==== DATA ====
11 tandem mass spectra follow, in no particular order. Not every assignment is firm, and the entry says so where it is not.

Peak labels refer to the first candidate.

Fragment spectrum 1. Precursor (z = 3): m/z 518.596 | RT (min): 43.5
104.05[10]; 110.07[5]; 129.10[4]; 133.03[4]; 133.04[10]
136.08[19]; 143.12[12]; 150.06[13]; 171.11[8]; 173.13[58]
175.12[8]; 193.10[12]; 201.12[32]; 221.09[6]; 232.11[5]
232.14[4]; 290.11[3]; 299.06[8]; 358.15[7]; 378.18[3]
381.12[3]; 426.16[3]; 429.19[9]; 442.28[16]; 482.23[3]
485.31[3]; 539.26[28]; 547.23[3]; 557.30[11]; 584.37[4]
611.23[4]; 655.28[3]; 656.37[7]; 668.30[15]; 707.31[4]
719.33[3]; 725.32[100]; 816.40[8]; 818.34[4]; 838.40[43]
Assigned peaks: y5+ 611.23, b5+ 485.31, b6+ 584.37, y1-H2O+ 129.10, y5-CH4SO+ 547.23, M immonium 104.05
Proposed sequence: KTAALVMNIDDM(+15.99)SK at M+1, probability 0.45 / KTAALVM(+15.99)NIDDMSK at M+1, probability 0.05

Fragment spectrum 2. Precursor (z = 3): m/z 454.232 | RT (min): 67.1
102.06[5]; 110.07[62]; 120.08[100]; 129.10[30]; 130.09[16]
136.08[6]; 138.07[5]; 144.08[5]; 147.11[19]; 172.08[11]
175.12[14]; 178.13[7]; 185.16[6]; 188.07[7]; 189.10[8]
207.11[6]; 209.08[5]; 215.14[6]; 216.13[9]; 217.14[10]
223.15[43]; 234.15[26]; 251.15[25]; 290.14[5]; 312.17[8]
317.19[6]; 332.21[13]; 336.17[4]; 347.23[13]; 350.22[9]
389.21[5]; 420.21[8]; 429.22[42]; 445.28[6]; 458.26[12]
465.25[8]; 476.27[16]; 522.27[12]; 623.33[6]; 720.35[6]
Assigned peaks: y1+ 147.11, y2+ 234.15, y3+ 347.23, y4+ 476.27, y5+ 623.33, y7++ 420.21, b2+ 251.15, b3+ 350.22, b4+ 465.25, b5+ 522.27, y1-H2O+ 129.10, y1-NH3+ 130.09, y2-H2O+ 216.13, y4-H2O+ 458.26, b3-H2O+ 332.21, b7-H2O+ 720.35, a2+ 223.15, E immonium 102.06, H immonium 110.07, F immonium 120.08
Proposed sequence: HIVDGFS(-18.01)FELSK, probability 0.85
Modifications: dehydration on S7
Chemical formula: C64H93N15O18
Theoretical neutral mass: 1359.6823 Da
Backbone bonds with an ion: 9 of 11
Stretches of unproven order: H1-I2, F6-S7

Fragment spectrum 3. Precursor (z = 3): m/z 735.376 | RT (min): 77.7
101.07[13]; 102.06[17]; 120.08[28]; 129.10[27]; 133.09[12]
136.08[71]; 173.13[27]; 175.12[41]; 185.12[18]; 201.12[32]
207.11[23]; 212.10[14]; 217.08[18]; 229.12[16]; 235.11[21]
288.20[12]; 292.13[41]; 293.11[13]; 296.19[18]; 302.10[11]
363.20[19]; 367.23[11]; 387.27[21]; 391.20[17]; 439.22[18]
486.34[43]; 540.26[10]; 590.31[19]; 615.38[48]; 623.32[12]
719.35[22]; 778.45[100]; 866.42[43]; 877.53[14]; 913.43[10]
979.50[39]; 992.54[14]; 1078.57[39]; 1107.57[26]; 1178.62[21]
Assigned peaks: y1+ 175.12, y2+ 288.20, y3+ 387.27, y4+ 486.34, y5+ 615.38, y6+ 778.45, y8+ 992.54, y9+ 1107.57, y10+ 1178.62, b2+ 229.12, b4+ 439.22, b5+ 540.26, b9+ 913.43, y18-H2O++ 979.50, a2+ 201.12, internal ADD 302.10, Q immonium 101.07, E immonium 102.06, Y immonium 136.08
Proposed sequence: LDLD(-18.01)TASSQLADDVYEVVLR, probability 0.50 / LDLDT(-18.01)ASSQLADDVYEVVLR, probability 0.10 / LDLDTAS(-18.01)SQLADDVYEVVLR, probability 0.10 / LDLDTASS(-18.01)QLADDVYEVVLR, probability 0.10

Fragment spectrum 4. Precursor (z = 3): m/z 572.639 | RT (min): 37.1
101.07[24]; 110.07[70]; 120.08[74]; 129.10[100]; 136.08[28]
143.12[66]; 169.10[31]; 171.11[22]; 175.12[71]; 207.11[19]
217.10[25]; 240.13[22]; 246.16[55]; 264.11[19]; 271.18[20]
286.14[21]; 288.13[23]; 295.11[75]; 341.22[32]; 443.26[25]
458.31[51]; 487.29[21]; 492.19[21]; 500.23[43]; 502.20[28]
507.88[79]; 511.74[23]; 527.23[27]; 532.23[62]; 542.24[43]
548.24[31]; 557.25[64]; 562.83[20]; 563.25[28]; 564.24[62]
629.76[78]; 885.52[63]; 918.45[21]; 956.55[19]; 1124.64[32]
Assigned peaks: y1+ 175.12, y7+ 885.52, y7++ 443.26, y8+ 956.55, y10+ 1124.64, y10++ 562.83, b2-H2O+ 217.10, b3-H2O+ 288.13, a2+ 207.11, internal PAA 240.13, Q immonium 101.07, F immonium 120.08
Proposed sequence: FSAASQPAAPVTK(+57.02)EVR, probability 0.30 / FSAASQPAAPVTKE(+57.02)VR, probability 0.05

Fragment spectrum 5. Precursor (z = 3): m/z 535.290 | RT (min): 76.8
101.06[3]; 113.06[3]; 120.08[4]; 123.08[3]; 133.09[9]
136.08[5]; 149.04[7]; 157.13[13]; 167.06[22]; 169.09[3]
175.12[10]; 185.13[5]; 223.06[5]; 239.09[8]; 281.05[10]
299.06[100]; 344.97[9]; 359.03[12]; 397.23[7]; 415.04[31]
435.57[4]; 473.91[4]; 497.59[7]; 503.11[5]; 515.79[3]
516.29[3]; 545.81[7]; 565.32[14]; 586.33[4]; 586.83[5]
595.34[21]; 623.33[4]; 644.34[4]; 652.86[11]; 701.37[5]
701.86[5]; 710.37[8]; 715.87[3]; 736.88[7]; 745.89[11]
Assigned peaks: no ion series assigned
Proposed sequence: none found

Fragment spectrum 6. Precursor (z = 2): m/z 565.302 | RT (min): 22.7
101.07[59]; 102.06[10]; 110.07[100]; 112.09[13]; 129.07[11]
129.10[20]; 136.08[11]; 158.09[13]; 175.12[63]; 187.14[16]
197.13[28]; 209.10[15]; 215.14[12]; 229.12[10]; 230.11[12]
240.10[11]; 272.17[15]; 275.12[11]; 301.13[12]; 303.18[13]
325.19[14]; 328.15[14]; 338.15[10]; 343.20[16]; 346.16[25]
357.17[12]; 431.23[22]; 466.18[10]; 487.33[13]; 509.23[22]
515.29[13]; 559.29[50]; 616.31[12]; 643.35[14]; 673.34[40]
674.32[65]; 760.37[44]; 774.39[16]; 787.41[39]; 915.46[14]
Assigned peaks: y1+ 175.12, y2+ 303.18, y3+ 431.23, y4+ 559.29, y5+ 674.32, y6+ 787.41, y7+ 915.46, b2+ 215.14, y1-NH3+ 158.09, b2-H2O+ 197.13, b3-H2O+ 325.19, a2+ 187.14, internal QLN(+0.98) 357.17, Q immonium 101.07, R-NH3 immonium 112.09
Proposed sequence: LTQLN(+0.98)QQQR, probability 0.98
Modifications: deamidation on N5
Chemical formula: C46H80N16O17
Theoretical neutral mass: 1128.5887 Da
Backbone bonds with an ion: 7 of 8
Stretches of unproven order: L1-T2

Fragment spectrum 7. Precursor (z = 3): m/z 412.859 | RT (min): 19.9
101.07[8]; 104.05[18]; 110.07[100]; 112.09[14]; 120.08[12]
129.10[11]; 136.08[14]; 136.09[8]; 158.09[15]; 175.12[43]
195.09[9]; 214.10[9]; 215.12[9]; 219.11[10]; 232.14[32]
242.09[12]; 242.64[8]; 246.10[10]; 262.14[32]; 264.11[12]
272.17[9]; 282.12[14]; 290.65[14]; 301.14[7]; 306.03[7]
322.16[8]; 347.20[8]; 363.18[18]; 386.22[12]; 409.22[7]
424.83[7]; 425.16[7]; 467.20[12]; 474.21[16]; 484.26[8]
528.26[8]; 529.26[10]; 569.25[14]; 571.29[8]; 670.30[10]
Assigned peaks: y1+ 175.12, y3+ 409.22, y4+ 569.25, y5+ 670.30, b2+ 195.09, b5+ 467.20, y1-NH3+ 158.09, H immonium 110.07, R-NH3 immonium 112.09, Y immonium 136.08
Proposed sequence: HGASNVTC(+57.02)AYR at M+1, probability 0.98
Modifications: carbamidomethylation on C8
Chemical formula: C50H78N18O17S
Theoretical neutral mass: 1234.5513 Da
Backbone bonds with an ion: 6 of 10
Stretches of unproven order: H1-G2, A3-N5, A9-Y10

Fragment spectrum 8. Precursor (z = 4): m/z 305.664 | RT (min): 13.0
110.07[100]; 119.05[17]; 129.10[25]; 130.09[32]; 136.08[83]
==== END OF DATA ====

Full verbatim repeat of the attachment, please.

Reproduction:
11 tandem mass spectra follow, in no particular order. Not every assignment is firm, and the entry says so where it is not.

Peak labels refer to the first candidate.

Fragment spectrum 1. Precursor (z = 3): m/z 518.596 | RT (min): 43.5
104.05[10]; 110.07[5]; 129.10[4]; 133.03[4]; 133.04[10]
136.08[19]; 143.12[12]; 150.06[13]; 171.11[8]; 173.13[58]
175.12[8]; 193.10[12]; 201.12[32]; 221.09[6]; 232.11[5]
232.14[4]; 290.11[3]; 299.06[8]; 358.15[7]; 378.18[3]
381.12[3]; 426.16[3]; 429.19[9]; 442.28[16]; 482.23[3]
485.31[3]; 539.26[28]; 547.23[3]; 557.30[11]; 584.37[4]
611.23[4]; 655.28[3]; 656.37[7]; 668.30[15]; 707.31[4]
719.33[3]; 725.32[100]; 816.40[8]; 818.34[4]; 838.40[43]
Assigned peaks: y5+ 611.23, b5+ 485.31, b6+ 584.37, y1-H2O+ 129.10, y5-CH4SO+ 547.23, M immonium 104.05
Proposed sequence: KTAALVMNIDDM(+15.99)SK at M+1, probability 0.45 / KTAALVM(+15.99)NIDDMSK at M+1, probability 0.05

Fragment spectrum 2. Precursor (z = 3): m/z 454.232 | RT (min): 67.1
102.06[5]; 110.07[62]; 120.08[100]; 129.10[30]; 130.09[16]
136.08[6]; 138.07[5]; 144.08[5]; 147.11[19]; 172.08[11]
175.12[14]; 178.13[7]; 185.16[6]; 188.07[7]; 189.10[8]
207.11[6]; 209.08[5]; 215.14[6]; 216.13[9]; 217.14[10]
223.15[43]; 234.15[26]; 251.15[25]; 290.14[5]; 312.17[8]
317.19[6]; 332.21[13]; 336.17[4]; 347.23[13]; 350.22[9]
389.21[5]; 420.21[8]; 429.22[42]; 445.28[6]; 458.26[12]
465.25[8]; 476.27[16]; 522.27[12]; 623.33[6]; 720.35[6]
Assigned peaks: y1+ 147.11, y2+ 234.15, y3+ 347.23, y4+ 476.27, y5+ 623.33, y7++ 420.21, b2+ 251.15, b3+ 350.22, b4+ 465.25, b5+ 522.27, y1-H2O+ 129.10, y1-NH3+ 130.09, y2-H2O+ 216.13, y4-H2O+ 458.26, b3-H2O+ 332.21, b7-H2O+ 720.35, a2+ 223.15, E immonium 102.06, H immonium 110.07, F immonium 120.08
Proposed sequence: HIVDGFS(-18.01)FELSK, probability 0.85
Modifications: dehydration on S7
Chemical formula: C64H93N15O18
Theoretical neutral mass: 1359.6823 Da
Backbone bonds with an ion: 9 of 11
Stretches of unproven order: H1-I2, F6-S7

Fragment spectrum 3. Precursor (z = 3): m/z 735.376 | RT (min): 77.7
101.07[13]; 102.06[17]; 120.08[28]; 129.10[27]; 133.09[12]
136.08[71]; 173.13[27]; 175.12[41]; 185.12[18]; 201.12[32]
207.11[23]; 212.10[14]; 217.08[18]; 229.12[16]; 235.11[21]
288.20[12]; 292.13[41]; 293.11[13]; 296.19[18]; 302.10[11]
363.20[19]; 367.23[11]; 387.27[21]; 391.20[17]; 439.22[18]
486.34[43]; 540.26[10]; 590.31[19]; 615.38[48]; 623.32[12]
719.35[22]; 778.45[100]; 866.42[43]; 877.53[14]; 913.43[10]
979.50[39]; 992.54[14]; 1078.57[39]; 1107.57[26]; 1178.62[21]
Assigned peaks: y1+ 175.12, y2+ 288.20, y3+ 387.27, y4+ 486.34, y5+ 615.38, y6+ 778.45, y8+ 992.54, y9+ 1107.57, y10+ 1178.62, b2+ 229.12, b4+ 439.22, b5+ 540.26, b9+ 913.43, y18-H2O++ 979.50, a2+ 201.12, internal ADD 302.10, Q immonium 101.07, E immonium 102.06, Y immonium 136.08
Proposed sequence: LDLD(-18.01)TASSQLADDVYEVVLR, probability 0.50 / LDLDT(-18.01)ASSQLADDVYEVVLR, probability 0.10 / LDLDTAS(-18.01)SQLADDVYEVVLR, probability 0.10 / LDLDTASS(-18.01)QLADDVYEVVLR, probability 0.10

Fragment spectrum 4. Precursor (z = 3): m/z 572.639 | RT (min): 37.1
101.07[24]; 110.07[70]; 120.08[74]; 129.10[100]; 136.08[28]
143.12[66]; 169.10[31]; 171.11[22]; 175.12[71]; 207.11[19]
217.10[25]; 240.13[22]; 246.16[55]; 264.11[19]; 271.18[20]
286.14[21]; 288.13[23]; 295.11[75]; 341.22[32]; 443.26[25]
458.31[51]; 487.29[21]; 492.19[21]; 500.23[43]; 502.20[28]
507.88[79]; 511.74[23]; 527.23[27]; 532.23[62]; 542.24[43]
548.24[31]; 557.25[64]; 562.83[20]; 563.25[28]; 564.24[62]
629.76[78]; 885.52[63]; 918.45[21]; 956.55[19]; 1124.64[32]
Assigned peaks: y1+ 175.12, y7+ 885.52, y7++ 443.26, y8+ 956.55, y10+ 1124.64, y10++ 562.83, b2-H2O+ 217.10, b3-H2O+ 288.13, a2+ 207.11, internal PAA 240.13, Q immonium 101.07, F immonium 120.08
Proposed sequence: FSAASQPAAPVTK(+57.02)EVR, probability 0.30 / FSAASQPAAPVTKE(+57.02)VR, probability 0.05

Fragment spectrum 5. Precursor (z = 3): m/z 535.290 | RT (min): 76.8
101.06[3]; 113.06[3]; 120.08[4]; 123.08[3]; 133.09[9]
136.08[5]; 149.04[7]; 157.13[13]; 167.06[22]; 169.09[3]
175.12[10]; 185.13[5]; 223.06[5]; 239.09[8]; 281.05[10]
299.06[100]; 344.97[9]; 359.03[12]; 397.23[7]; 415.04[31]
435.57[4]; 473.91[4]; 497.59[7]; 503.11[5]; 515.79[3]
516.29[3]; 545.81[7]; 565.32[14]; 586.33[4]; 586.83[5]
595.34[21]; 623.33[4]; 644.34[4]; 652.86[11]; 701.37[5]
701.86[5]; 710.37[8]; 715.87[3]; 736.88[7]; 745.89[11]
Assigned peaks: no ion series assigned
Proposed sequence: none found

Fragment spectrum 6. Precursor (z = 2): m/z 565.302 | RT (min): 22.7
101.07[59]; 102.06[10]; 110.07[100]; 112.09[13]; 129.07[11]
129.10[20]; 136.08[11]; 158.09[13]; 175.12[63]; 187.14[16]
197.13[28]; 209.10[15]; 215.14[12]; 229.12[10]; 230.11[12]
240.10[11]; 272.17[15]; 275.12[11]; 301.13[12]; 303.18[13]
325.19[14]; 328.15[14]; 338.15[10]; 343.20[16]; 346.16[25]
357.17[12]; 431.23[22]; 466.18[10]; 487.33[13]; 509.23[22]
515.29[13]; 559.29[50]; 616.31[12]; 643.35[14]; 673.34[40]
674.32[65]; 760.37[44]; 774.39[16]; 787.41[39]; 915.46[14]
Assigned peaks: y1+ 175.12, y2+ 303.18, y3+ 431.23, y4+ 559.29, y5+ 674.32, y6+ 787.41, y7+ 915.46, b2+ 215.14, y1-NH3+ 158.09, b2-H2O+ 197.13, b3-H2O+ 325.19, a2+ 187.14, internal QLN(+0.98) 357.17, Q immonium 101.07, R-NH3 immonium 112.09
Proposed sequence: LTQLN(+0.98)QQQR, probability 0.98
Modifications: deamidation on N5
Chemical formula: C46H80N16O17
Theoretical neutral mass: 1128.5887 Da
Backbone bonds with an ion: 7 of 8
Stretches of unproven order: L1-T2

Fragment spectrum 7. Precursor (z = 3): m/z 412.859 | RT (min): 19.9
101.07[8]; 104.05[18]; 110.07[100]; 112.09[14]; 120.08[12]
129.10[11]; 136.08[14]; 136.09[8]; 158.09[15]; 175.12[43]
195.09[9]; 214.10[9]; 215.12[9]; 219.11[10]; 232.14[32]
242.09[12]; 242.64[8]; 246.10[10]; 262.14[32]; 264.11[12]
272.17[9]; 282.12[14]; 290.65[14]; 301.14[7]; 306.03[7]
322.16[8]; 347.20[8]; 363.18[18]; 386.22[12]; 409.22[7]
424.83[7]; 425.16[7]; 467.20[12]; 474.21[16]; 484.26[8]
528.26[8]; 529.26[10]; 569.25[14]; 571.29[8]; 670.30[10]
Assigned peaks: y1+ 175.12, y3+ 409.22, y4+ 569.25, y5+ 670.30, b2+ 195.09, b5+ 467.20, y1-NH3+ 158.09, H immonium 110.07, R-NH3 immonium 112.09, Y immonium 136.08
Proposed sequence: HGASNVTC(+57.02)AYR at M+1, probability 0.98
Modifications: carbamidomethylation on C8
Chemical formula: C50H78N18O17S
Theoretical neutral mass: 1234.5513 Da
Backbone bonds with an ion: 6 of 10
Stretches of unproven order: H1-G2, A3-N5, A9-Y10

Fragment spectrum 8. Precursor (z = 4): m/z 305.664 | RT (min): 13.0
110.07[100]; 119.05[17]; 129.10[25]; 130.09[32]; 136.08[83]